In August, my husband showed me an active hornet nest hidden in the trees by our cabin. He said, “When fall comes, we can come get this. Hopefully, it will still be here.”
These big, papery nests are often used as decoration in rustic homes and businesses. You even see them for sale in stores for upwards of 100.00 because people love putting a small piece of nature in their cabins, but few want to brave hornet attacks to acquire a conversation piece. It isn’t easy collecting them, because you must wait until they are fully formed, yet dormant, but while waiting, the wind and storms of winter often destroy or batter the nest. Sometimes, they are hanging so high in the trees, you can’t get to them, or if you can, cutting the branch means a long fall that can break the treasure apart. Nothing is easy.
I always admire the hornet nests I see in cabins or stores and I’ve always wanted one, so it was exciting to see this perfect nest hanging within reach in the brush right along the road. These gray masses are hard to discover because they blend so well with the environment. Actually, I went right past this one a zillion times and didn’t even notice it. Mark is forever looking into the trees to seek twisted branches for broom handles or for pieces to use when making interesting furniture, so he sees things other people just wouldn’t notice. Each time, when he points something like this out, I wonder how it is some of us can be so oblivious, while others go through the day so aware and in the moment.
Mark’s mentioned the nest a few times since discovering it, usually after a trip to the cabin for maintenance or something, but I doubted we’d really get around to harvesting it. We have since sold the cabin, so now, with no reason to go over there, I put the nest out of my mind. I figured someone who lives nearby would snag it long before we got around to it.
Yesterday, we went to lunch at a small restaurant in an apple orchard near our house that just so happens to have two big hornet nests hanging from rafters as decoration. As you can imagine, this brought up the subject of “our nest”.
Mark said, “That nest should be dormant this time of year. Let’s go get it.”
I asked if I should get my bee bonnet or gloves, but he only laughed as if I was a big weenie and told me to bring a huge trash bag. He’d get the clippers.
I suggested we bring the truck so we could transport the nest in the back, outside of the vehicle. I guess I had visions of transportation waking the hornets, thinking they would suddenly start creeping out, angry and out for vengeance. (I like bees, but wasps are soldiers of the devil.) Mark said that was ridiculous. They are asleep. We’d just put them in the backseat of my car.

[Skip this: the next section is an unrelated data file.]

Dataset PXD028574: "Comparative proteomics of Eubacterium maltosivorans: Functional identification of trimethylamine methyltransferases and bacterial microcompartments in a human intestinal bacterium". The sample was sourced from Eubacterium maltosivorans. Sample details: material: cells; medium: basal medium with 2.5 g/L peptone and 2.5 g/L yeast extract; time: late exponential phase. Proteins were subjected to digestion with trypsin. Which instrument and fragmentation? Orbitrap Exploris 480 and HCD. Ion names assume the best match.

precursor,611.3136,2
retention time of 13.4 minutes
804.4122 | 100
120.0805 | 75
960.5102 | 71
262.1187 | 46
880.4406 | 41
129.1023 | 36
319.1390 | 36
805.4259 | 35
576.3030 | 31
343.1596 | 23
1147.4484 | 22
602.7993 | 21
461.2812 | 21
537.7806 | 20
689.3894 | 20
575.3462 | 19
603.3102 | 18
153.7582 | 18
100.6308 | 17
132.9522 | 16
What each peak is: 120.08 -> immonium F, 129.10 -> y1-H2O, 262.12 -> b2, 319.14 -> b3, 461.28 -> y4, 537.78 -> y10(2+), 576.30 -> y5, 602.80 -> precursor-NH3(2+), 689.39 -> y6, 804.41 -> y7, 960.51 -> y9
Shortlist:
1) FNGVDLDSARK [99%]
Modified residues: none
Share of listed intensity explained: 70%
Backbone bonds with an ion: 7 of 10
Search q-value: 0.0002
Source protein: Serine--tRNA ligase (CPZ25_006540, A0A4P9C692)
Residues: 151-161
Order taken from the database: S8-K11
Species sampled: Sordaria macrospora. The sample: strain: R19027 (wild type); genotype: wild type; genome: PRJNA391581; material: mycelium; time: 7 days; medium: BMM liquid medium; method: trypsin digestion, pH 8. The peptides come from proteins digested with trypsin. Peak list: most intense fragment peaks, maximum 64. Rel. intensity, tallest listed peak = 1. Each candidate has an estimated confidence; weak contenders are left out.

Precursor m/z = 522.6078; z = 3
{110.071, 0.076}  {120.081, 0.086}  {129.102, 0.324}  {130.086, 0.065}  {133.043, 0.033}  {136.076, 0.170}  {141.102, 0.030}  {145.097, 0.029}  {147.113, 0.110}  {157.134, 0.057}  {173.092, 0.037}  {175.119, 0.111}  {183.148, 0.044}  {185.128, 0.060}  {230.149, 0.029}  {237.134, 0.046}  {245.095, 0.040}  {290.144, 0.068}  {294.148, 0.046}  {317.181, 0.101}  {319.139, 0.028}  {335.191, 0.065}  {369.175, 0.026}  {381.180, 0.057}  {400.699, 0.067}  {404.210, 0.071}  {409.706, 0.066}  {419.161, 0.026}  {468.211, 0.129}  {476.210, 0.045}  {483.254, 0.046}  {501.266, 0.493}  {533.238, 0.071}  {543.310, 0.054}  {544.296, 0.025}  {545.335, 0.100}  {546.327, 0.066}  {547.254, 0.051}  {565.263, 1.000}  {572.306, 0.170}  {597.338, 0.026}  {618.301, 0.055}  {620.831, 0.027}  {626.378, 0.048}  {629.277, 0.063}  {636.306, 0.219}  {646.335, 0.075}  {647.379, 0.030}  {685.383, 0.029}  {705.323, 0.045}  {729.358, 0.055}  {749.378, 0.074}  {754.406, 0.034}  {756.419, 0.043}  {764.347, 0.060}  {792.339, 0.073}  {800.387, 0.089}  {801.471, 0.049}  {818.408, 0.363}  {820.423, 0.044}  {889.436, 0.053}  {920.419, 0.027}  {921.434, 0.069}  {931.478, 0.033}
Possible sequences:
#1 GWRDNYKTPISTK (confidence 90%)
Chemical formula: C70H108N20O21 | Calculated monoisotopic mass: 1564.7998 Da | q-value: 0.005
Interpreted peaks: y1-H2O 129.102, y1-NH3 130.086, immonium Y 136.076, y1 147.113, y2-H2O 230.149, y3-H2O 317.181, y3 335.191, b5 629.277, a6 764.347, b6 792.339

We drove over and sure enough the nest was where we’d seen it last. We discussed the best way to get it off the tree without damaging it, and decided Mark would do the clipping, and I’d hold the bag underneath. Mission accomplished. It was easy and uneventful, which doesn’t make for a very exciting story, but I can’t say I was dissapointed.
Then, as we were preparing to go home, Mark looks over and says, “Hey, there is another one.”
Sure enough, he’d spotted an even bigger nest high in a tree across the way. We go to inspect it. This one would be a bit harder to get, but we would try. The problem was, I’d only brought one trash bag. So, we drove to a nearby gas station, bought some bags and returned. I should mention here that this nest was in the backyard of our former neighbor’s cabin. They only use the place for vacations, and they were not visiting at this time, so we took the liberty of walking through their yard to retrieve the nest anyway. If nothing else, we’ve saved them from being inundated with pesky hornets come spring when they return.
It was a successful hunt. Both nests are encased in plastic bags in the upper area of my barn now. We will spray them with hornet spray and wait for a few months until we are sure that whatever is inside had died off.
The owner of the Apple Orchard restaurant warned us that when they found their nests, the thing seemed so quiet they figured it was unoccupied. After all, no bugs came out when it was moved. So, they hung the nests right away, then, come spring, all the eggs hatched and the store was overrun with angry hornets. Was a huge ordeal. Now that would make for a good story, but not one I want to be telling about our new coffee shop.
Today, I will read about these nests on the internet, just because now that we have a few, I’m darn curious to learn about them. Hopefully I will discover the best way to preserve these delicate clumps of papery mud while I’m at it.
By summer, we’ll have a cool nest to hang in an office or the game room, and one for the coffee shop. I’m keeping my eyes peeled now; looking into the trees everywhere we go hoping to discover more of nature’s treasures.
Amazing how little it takes to amuse me nowadays.